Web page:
What do the words “outcomes” and “accountability” mean to you?
Your answer may depend a lot on your job. If you work as a director or program manager in a county department of social services, these words are probably all too familiar, since you are regularly asked by county commissioners, state and federal reviewers, and others to prove your agency is functioning as it should.
If you’re a supervisor or a frontline child welfare worker, however, the connection may be less clear. And yet, as the fictitious memo below illustrates, outcomes and accountability are concepts that drive the decisions that shape all of human services, including child welfare.
Could you respond to such a memo? Could you or your supervisor describe in a quantifiable way how your unit makes a positive difference for families and children?
This issue of Practice Notes will tell you about Cornerstone IV, a new MRS-focused course that teaches supervisors in all DSS programs how to analyze data and, using that data, to measure progress toward successful outcomes. We will also explore the language of outcomes and provide you with information about some outcome-focused federal and state review processes that impact child welfare agencies.
An Urgent Memo
You are the supervisor of a service unit within your county DSS. You and your unit just attended an agency-wide meeting called by the Director. This memo was handed out as you walked into the meeting.
To: All unit supervisors
From: K.C. Canum, DSS Director
Re: Organizational changes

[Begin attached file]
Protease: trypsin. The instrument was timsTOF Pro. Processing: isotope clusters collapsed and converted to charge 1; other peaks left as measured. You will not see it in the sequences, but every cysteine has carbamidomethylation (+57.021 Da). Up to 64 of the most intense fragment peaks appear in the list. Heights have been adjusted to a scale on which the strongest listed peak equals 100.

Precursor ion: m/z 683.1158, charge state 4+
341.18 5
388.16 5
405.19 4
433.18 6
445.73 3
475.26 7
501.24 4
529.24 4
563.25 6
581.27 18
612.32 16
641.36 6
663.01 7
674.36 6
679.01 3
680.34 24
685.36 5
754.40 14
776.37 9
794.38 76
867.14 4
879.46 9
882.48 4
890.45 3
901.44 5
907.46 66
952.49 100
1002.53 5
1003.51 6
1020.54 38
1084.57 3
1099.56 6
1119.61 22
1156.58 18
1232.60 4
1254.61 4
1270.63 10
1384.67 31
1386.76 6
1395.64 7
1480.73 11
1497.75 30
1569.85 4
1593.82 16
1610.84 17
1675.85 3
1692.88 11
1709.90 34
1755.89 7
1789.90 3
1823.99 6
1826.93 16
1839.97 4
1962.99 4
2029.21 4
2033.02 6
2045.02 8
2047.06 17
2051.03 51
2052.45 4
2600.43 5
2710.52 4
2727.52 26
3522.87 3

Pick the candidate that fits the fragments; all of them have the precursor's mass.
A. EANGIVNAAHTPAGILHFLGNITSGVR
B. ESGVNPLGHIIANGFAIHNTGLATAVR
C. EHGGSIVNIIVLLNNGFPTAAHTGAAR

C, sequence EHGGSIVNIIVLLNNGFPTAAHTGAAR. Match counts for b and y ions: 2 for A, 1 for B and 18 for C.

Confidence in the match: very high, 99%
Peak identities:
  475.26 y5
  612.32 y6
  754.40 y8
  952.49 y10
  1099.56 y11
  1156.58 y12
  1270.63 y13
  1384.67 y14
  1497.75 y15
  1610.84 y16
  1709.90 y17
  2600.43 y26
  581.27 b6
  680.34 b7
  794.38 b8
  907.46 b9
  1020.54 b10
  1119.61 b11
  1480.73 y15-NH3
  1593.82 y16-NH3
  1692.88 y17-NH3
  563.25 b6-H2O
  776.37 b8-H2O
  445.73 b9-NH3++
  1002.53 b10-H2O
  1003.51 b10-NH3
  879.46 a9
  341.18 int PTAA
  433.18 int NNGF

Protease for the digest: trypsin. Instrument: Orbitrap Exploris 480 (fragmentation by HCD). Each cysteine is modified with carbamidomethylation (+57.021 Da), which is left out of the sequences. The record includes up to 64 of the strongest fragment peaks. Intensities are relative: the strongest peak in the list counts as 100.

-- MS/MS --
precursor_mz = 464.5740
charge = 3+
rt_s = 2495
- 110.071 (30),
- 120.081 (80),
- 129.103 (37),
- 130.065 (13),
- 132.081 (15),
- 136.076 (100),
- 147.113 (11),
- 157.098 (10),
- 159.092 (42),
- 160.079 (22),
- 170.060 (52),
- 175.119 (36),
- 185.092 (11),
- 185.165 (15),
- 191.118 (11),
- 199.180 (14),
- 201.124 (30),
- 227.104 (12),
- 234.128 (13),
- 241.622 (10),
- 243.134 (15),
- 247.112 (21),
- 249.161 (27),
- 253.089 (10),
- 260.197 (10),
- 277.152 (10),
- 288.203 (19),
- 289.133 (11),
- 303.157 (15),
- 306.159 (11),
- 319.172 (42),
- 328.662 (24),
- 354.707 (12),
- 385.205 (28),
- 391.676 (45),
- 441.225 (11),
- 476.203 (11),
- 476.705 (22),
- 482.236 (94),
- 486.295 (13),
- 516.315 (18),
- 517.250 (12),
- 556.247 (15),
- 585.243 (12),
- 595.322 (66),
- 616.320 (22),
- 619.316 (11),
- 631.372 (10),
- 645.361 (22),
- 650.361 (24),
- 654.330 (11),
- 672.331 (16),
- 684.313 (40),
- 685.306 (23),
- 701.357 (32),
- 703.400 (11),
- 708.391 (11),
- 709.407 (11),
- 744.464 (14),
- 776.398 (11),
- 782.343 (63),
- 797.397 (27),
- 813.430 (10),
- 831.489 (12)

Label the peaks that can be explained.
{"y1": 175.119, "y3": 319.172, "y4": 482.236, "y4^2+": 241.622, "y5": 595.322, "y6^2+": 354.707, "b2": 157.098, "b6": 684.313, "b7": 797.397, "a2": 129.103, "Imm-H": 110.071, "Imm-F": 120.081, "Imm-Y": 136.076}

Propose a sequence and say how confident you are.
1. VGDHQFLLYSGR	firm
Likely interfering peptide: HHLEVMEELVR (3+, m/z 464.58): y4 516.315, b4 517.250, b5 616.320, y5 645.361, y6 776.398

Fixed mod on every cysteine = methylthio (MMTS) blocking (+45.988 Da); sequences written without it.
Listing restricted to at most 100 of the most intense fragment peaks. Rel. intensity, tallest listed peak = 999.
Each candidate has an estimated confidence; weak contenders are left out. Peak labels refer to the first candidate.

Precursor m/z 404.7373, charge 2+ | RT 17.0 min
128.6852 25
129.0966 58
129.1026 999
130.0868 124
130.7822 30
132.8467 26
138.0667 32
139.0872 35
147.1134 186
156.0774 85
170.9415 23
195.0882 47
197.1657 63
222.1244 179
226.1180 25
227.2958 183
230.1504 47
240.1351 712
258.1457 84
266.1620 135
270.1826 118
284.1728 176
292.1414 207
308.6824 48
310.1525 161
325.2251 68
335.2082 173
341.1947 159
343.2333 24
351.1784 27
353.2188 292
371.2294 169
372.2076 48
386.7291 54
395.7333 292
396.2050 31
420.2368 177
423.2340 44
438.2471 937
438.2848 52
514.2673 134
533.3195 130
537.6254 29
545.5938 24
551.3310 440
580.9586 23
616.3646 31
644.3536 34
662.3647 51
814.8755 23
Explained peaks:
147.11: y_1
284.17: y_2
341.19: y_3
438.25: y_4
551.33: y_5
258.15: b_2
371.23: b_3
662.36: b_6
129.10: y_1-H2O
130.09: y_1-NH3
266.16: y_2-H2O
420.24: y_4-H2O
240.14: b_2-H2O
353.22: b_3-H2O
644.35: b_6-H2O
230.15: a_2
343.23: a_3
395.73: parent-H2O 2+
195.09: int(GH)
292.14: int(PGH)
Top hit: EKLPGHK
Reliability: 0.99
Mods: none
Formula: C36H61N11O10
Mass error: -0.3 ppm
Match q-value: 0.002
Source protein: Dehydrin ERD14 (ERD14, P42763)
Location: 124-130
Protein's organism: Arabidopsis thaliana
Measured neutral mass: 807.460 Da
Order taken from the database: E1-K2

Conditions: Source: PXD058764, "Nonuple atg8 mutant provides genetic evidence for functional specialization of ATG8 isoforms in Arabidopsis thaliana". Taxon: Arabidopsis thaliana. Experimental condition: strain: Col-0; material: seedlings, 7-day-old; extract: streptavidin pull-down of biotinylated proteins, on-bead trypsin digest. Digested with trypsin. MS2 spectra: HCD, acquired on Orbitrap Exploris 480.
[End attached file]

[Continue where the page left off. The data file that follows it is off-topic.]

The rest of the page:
Our agency is facing unprecedented challenges and changes due to the fiscal crisis in our county and state. I have met with our Board, our fiscal management team, and the county commissioners to develop a feasible plan that will enable our agency to exist within this unstable fiscal environment, meet our legal mandates, and serve our clients to the best of our ability. To this end, an organizational priority will be to undertake a results-based management style. We want to be able to quantify the benefits of our services and programs, improve where necessary, and clearly communicate the value of our work to our stakeholders.
Together, we need to approach these challenges head-on and with a commitment to our mission. We also need to be cost-effective and make decisions that are well informed. I ask that all supervisors provide me with a report 6 months from today that answers the question, “What kind of positive difference are you making for your clients, and to what extent are your program’s goals attained?” I will need to eliminate any unit that cannot demonstrate this and contract out their services and programs to another agency. This necessary action will be painful, but in the end it will enable our agency to survive.